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Keeping Oaky Woods Undeveloped Could Help Air Quality in Houston County

In January of 2004 21st Century Partnership, the community partner organization for Warner Robins Air Force Base in Middle Georgia, realized that two federal processes were about to converge and potentially place Robins AFB at risk of closure. US EPA had recently begun its process to designate counties around the country as non-attainment for their new and stricter 8-hour ground level ozone National Ambient Air Quality Standard. At the same time, the Department of Defense (DoD) was beginning their data call for military bases in preparation for the 2005 Base Realignment and Closure Process (BRAC). The designation as non-attainment for Houston County, home to Robins AFB, would have put the base at risk for closure or at least would have imposed limits to future mission growth. The economic impact of base closure to the community is on the order of a $4 billion loss, in addition to forever changing the character of Middle Georgia.

In cooperation with County elected officials, Georgia’s Environmental Protection Division, and the Georgia Congressional delegation, the Clark Group coordinated the review and analysis of air quality modeling studies to show the true nature of Houston County’s contribution to this environmental issue. Working with senior regional and headquarters US EPA staff, the Clark Group team made the scientific case for Houston County that allowed EPA to not designate the County.

Going beyond the solution necessary at the moment, the Clark Group team envisioned sustainability for Middle Georgia and Robins AFB by coordinating the formation of the Middle Georgia Clean Air Coalition (MGCAC).

Understanding that their response needed regional action, the seven counties of Middle Georgia committed to supporting the MGCAC to design a path to attainment. The regional link among these counties has been strong with respect to commerce and economy, but this is the first environmental issue the cities and counties have joined forces to address. It serves as a national model for how both designated and non-designated counties can work cooperatively toward a common goal.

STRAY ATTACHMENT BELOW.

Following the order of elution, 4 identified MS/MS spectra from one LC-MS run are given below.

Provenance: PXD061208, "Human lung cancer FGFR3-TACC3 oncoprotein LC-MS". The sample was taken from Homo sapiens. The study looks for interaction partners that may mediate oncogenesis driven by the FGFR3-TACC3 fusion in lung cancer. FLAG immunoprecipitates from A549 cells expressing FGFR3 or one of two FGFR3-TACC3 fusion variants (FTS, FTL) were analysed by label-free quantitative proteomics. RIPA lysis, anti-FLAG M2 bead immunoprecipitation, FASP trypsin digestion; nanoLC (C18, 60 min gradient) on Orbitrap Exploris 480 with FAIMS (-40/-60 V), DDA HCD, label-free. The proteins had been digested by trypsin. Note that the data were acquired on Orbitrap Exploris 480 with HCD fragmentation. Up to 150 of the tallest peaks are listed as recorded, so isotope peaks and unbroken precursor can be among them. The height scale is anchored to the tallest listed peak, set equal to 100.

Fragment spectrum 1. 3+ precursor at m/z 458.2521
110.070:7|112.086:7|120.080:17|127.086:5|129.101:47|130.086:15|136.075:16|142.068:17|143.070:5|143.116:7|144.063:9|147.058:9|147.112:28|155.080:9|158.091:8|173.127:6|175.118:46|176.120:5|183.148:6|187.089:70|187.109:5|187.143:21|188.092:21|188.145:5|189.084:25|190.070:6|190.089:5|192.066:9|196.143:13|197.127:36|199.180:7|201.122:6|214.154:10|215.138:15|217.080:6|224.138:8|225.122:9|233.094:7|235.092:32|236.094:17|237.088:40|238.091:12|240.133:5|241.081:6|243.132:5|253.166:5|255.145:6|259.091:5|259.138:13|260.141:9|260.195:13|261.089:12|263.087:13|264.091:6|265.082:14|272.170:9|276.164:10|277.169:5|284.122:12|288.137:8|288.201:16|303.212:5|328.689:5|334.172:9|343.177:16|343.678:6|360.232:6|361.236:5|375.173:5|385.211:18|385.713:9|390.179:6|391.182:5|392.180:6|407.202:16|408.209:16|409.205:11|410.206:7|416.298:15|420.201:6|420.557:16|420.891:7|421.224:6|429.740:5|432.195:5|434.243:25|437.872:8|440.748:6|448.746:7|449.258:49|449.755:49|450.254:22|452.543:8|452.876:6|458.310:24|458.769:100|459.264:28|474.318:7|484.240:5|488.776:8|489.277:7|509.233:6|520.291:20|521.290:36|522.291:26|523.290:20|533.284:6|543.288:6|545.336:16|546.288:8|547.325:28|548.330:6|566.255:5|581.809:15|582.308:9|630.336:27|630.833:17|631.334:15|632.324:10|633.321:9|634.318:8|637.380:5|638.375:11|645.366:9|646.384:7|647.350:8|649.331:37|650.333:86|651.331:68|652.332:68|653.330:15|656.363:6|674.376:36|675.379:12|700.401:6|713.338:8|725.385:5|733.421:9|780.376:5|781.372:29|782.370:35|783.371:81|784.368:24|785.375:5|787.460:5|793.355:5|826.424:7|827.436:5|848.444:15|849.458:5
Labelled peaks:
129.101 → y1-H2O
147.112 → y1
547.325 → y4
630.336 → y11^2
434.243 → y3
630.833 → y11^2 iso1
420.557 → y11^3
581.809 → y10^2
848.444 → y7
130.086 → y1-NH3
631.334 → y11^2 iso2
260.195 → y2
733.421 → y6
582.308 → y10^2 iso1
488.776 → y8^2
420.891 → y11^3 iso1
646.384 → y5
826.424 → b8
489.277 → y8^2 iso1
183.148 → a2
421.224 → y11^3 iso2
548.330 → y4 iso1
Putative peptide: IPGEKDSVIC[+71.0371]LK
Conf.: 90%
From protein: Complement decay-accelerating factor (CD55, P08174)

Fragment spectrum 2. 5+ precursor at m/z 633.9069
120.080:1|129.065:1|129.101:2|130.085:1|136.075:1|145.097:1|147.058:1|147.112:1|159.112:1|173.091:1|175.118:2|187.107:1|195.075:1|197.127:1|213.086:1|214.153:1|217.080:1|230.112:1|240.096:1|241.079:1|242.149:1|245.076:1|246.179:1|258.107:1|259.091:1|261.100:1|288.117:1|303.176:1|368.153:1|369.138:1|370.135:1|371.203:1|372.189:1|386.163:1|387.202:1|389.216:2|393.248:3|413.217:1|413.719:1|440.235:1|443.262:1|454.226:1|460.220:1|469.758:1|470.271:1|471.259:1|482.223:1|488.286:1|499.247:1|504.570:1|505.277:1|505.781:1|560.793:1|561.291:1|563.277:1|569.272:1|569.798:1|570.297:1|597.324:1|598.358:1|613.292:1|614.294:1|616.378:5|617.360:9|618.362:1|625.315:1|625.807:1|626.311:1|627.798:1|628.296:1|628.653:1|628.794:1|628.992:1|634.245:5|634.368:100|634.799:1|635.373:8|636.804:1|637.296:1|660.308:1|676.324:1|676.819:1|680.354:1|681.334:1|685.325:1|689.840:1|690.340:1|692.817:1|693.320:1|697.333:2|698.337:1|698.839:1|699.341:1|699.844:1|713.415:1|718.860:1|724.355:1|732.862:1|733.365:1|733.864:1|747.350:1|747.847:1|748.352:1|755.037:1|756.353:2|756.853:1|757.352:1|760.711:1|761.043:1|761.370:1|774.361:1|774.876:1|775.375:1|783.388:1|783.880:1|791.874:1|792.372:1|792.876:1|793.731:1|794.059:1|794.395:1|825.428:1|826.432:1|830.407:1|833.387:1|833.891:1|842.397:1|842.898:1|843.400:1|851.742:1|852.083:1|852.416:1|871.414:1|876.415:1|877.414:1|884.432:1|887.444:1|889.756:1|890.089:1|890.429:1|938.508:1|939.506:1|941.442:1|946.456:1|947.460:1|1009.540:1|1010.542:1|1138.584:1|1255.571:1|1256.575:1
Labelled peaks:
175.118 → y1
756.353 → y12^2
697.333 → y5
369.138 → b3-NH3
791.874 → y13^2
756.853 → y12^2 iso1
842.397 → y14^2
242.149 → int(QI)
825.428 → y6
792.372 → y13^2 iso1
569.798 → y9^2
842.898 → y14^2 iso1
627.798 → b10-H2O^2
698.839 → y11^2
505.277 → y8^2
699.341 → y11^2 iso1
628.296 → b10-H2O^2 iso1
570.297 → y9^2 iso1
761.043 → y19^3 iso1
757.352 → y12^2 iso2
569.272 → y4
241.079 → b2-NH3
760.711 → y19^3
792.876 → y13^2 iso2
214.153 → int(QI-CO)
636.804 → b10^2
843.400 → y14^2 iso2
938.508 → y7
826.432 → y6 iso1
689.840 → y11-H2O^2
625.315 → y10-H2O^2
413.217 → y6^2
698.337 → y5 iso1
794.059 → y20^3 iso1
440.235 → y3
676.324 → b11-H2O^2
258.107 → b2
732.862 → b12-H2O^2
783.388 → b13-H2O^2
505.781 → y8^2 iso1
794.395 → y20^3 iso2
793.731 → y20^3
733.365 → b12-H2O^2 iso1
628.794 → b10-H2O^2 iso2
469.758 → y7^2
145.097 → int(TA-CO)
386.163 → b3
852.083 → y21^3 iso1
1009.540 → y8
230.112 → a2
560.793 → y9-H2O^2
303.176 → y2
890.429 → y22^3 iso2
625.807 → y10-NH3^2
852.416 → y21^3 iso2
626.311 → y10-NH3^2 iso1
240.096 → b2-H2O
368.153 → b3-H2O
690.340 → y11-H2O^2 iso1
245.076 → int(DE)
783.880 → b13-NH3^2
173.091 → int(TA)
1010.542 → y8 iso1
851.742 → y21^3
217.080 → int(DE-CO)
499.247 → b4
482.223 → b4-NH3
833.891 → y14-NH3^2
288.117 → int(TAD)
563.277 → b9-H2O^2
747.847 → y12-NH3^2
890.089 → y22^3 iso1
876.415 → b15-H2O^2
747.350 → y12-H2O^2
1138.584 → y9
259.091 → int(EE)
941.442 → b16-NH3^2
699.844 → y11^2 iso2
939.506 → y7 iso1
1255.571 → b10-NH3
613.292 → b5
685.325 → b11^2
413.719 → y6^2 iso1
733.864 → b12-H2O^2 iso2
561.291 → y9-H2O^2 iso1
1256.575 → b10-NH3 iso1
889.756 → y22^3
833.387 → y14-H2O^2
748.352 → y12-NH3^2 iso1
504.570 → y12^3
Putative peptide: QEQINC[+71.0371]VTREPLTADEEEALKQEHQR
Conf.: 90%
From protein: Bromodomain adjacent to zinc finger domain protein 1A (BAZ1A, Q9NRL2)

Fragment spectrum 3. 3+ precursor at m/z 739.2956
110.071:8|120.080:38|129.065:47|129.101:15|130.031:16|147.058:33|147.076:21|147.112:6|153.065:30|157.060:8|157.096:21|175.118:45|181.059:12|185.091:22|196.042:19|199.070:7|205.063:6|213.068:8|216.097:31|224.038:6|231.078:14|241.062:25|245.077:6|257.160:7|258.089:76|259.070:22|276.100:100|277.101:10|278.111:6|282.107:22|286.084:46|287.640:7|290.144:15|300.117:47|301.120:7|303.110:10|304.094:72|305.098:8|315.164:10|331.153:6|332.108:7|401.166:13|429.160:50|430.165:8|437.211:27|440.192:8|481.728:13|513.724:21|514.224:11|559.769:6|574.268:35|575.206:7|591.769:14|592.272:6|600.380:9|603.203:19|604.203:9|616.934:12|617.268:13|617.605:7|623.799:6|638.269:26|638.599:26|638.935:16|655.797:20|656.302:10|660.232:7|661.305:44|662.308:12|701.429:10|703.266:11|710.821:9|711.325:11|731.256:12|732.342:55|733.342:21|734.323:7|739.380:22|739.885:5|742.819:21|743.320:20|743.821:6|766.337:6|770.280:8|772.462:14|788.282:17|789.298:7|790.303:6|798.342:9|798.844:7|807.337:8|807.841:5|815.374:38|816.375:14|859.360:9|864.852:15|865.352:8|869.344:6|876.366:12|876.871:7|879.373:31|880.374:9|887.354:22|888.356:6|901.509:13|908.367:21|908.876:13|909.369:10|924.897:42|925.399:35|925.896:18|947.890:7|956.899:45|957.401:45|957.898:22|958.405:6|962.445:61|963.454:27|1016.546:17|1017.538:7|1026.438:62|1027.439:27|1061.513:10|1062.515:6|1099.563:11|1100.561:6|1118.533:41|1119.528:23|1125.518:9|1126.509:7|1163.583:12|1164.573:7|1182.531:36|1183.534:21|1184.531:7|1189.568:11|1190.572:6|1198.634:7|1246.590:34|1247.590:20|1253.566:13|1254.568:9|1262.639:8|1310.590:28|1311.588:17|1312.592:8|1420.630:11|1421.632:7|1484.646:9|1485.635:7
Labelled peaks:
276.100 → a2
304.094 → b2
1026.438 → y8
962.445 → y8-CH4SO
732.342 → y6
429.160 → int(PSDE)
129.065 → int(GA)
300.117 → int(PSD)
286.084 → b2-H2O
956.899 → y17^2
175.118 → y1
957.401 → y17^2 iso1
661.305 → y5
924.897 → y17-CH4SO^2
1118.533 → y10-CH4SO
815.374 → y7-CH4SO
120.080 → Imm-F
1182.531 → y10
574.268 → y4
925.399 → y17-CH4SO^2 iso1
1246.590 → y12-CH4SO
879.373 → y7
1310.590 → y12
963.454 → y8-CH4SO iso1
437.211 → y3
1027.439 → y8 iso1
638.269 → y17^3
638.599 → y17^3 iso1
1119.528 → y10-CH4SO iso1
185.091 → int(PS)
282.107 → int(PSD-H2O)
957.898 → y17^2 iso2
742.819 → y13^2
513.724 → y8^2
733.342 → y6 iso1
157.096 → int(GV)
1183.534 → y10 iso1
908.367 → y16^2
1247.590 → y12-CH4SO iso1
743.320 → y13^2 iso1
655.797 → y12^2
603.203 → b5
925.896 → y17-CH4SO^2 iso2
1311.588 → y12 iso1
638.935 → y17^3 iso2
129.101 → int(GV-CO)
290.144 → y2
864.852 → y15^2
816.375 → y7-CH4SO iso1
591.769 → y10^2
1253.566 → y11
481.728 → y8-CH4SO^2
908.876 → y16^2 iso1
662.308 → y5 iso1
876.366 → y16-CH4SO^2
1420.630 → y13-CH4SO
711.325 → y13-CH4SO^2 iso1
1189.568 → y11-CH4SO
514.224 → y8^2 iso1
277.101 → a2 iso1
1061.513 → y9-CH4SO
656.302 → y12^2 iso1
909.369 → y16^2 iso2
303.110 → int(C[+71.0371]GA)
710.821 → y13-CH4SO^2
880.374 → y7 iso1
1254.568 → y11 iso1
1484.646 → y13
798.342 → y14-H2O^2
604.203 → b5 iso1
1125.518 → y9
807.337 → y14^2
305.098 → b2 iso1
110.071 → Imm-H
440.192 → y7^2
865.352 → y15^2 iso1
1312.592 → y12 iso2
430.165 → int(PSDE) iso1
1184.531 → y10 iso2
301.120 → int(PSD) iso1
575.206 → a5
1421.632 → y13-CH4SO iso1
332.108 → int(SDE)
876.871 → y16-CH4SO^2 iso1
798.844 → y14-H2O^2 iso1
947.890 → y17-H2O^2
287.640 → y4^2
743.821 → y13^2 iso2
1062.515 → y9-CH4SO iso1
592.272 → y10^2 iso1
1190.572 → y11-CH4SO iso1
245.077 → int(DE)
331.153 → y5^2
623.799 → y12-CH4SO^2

Made up of County Commissioners and Mayors from Bibb, Houston, Monroe, Peach, Jones, Twiggs and Crawford, the Coalition has partnered with the Middle Georgia Clean Cities Coalition, Georgia Environmental Protection Division, Georgia Tech, Georgia Department of Transportation (GA DOT), and the Georgia Clean Air Campaign (GCAC).

The purpose of the MGCAC is to accept leadership responsibilities for clean air in the region and to develop strategies to reduce air pollution. Rather than wait until a State Implementation Plan is developed, the MGCAC identified six actions to immediately begin. They are:

  • Truck Stop Electrification
  • Open Burning Restrictions
  • Public Education and Awareness
  • Alternative fuels for school buses
  • Commuter Solutions

Lastly, The Clark Group is coordinating the development of a Strategy for the Future planning document. It is a comprehensive long-term plan to address regional air pollution to ensure that gains are not only achievable, but will remain for generations to come. The plan sets date-certain goals in the areas of smart growth, alternative fuel vehicles, renewable energy, and local government operations, maintenance, and procurement practices.( Editor note -The above was obtained through internet news sources. Although not a part of the Clark groups recommendation, keeping Oaky Woods in it's natural state would obviously help keep Houston County air cleaner and help reduce traffic congestion and reduce the risk of Houston County being placed on the EPD non- attainment list.Commission Chairman Ned Sanders has supported more green space in Houston County to improve air quality and keep Houston County off the EPD non- attainment list.)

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